Full Color Football: The History of the American Football League
|Full Color Football: The History of the American Football League|
|Narrated by||Peter Coyote|
|Country of origin||United States|
|No. of episodes||5|
|Running time||Five 1-hour segments|
|Production company(s)||NFL Films|
|Original release||September 16 –|
October 14, 2009
Full Color Football: The History of the American Football League is a sports documentary miniseries that focuses on the American Football League (AFL, 1960–1969), recognized by many as the genesis of modern professional football. The 5-part series originally aired on the US pay-cable network Showtime in the fall of 2009 to coincide with the 50th anniversary season of both the AFL's founding and its original 8 teams.
The show traces the history of the league using game broadcasts and highlight footage (some of which have never been previously aired on national television); archived and recent interviews with AFL personalities and players including Joe Namath, Al Davis and John Madden; and commentary from football historians, authors, and AFL eyewitnesses such as Ange Coniglio, Dan Rather and Larry King, and AFL players including Ernie Warlick, Alex Kroll, and Larry Eisenhauer. The show is narrated by Peter Coyote and was produced by NFL Films.
Episode 1: "The New Frontier" (original air date: 9/16/2009) looks at how Lamar Hunt, after the NFL turned down his attempts to purchase a franchise, arranges a group of fellow businessmen, the self-titled "Foolish Club", to start their own league. The episode examines back stories of the eight founding owners, and spotlights the AFL's humble beginnings, from games played in mostly empty stadiums to the exciting 1962 championship game that took two overtimes to be resolved.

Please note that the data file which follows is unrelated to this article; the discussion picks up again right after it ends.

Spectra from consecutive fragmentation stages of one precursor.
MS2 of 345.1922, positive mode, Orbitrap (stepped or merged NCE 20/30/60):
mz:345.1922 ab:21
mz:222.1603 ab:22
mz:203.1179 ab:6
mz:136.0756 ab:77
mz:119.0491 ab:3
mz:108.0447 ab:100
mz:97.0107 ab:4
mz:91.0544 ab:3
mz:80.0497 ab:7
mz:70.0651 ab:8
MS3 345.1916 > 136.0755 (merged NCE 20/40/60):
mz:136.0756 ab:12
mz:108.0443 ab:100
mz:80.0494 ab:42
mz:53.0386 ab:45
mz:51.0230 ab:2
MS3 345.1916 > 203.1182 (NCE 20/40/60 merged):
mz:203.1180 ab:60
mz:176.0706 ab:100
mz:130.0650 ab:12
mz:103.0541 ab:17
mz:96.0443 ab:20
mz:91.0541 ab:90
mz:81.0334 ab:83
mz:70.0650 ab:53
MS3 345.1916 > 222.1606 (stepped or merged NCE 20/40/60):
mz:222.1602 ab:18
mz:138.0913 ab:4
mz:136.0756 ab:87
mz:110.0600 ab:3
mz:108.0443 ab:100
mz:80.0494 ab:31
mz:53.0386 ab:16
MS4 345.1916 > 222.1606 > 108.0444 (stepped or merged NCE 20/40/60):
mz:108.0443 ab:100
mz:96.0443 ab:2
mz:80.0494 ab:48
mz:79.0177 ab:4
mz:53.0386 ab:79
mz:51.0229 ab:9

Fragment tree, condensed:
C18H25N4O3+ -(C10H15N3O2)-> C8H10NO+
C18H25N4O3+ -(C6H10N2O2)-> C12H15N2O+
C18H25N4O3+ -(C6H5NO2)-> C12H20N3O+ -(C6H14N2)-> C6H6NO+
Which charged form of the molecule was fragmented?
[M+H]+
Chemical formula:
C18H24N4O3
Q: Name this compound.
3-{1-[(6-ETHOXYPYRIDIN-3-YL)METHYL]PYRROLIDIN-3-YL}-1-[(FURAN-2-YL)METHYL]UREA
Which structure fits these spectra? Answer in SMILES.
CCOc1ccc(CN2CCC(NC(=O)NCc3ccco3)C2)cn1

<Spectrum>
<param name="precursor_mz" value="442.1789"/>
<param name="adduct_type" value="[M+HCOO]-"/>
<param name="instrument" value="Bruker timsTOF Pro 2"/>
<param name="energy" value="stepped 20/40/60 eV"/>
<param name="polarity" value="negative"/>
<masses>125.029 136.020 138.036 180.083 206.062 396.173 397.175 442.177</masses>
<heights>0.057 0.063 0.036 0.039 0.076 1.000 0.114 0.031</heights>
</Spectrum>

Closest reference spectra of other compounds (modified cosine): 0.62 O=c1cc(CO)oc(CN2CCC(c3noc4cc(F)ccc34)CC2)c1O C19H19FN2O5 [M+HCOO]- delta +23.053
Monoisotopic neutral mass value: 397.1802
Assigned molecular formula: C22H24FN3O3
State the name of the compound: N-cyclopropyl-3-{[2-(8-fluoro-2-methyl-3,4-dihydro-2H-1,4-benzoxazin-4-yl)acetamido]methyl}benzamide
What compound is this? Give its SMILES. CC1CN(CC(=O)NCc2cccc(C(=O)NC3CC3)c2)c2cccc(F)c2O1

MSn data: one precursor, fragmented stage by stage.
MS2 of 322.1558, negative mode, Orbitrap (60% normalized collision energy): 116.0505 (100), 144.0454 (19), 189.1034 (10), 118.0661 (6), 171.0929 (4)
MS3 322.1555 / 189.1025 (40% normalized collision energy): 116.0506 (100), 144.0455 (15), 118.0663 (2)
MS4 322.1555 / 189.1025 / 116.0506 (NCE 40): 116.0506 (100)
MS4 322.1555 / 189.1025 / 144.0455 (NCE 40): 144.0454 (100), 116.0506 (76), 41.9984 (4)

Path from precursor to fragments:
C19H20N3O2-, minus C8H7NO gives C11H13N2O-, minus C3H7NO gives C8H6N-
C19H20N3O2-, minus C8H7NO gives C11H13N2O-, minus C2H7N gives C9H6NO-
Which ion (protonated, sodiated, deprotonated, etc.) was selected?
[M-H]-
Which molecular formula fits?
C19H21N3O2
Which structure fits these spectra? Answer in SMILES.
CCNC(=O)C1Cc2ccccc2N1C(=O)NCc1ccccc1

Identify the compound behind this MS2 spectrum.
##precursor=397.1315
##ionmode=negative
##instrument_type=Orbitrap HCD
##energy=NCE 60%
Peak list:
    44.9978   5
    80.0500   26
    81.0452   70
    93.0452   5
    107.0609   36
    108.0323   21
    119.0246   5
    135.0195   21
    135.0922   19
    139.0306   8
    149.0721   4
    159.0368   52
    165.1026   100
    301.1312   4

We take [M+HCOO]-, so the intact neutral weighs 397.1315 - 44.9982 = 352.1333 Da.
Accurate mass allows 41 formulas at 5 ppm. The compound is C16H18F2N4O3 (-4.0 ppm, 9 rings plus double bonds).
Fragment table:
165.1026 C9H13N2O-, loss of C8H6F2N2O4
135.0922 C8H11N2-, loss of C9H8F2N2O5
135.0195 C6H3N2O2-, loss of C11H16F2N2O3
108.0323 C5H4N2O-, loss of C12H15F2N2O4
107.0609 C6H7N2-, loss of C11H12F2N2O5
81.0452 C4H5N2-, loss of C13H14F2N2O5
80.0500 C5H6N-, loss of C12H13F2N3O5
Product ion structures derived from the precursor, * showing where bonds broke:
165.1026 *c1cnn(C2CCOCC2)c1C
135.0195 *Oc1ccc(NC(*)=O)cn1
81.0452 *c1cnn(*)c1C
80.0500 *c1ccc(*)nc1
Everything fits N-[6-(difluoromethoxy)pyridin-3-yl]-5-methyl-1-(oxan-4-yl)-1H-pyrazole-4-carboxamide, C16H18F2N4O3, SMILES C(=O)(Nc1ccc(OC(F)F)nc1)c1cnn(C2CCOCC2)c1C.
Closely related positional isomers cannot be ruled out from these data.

Episode 2: "Times They Are A Changin'" (original air date: 9/23/2009) highlights how the San Diego Chargers (powered by coach Sid Gillman's offensive schemes) and the Buffalo Bills (and their dominating defense) became the AFL's premier teams. Societal effects on the AFL are also examined, from the John F. Kennedy assassination to the relocation of the league's January 1965 All-Star Game to Houston (after several black players were refused service in New Orleans).
Episode 3: "War and Peace" (original air date: 9/30/2009) sees the AFL reach a watershed: A lucrative new TV contract with NBC, the awarding of a ninth franchise to Miami, and the launch of a player bidding war with the NFL that began with the New York Jets' signing of Alabama QB Joe Namath. The two leagues would reach a truce that would lead to the start of the Super Bowl, a "common draft" of collegiate players, and their 1970 merger.
Episode 4: "Revolution" (original air date: 10/7/2009) looks at how, amidst a backdrop of upheaval in American society, the AFL generates its own upheaval in the sports world: After its champions are routed in the first two Super Bowls, the league gains respectability on the shoulders of Namath, who, after his Jets defeat Oakland for the 1968 league title, fulfills a brash guarantee to defeat NFL champ Baltimore in Super Bowl III, regarded as one of the greatest upsets in sports history.
Episode 5: "The Final Frontier" (original air date: 10/14/2009) profiles the league's final year, 1969, including the contentious debate on post-merger league realignment, Namath's near-retirement, and innovations like the West Coast offense and stack defense that found their origins in the AFL. With the respectability it long sought now secure, the league ends on a high note with Hank Stram's Kansas City Chiefs soundly defeating Minnesota in Super Bowl IV.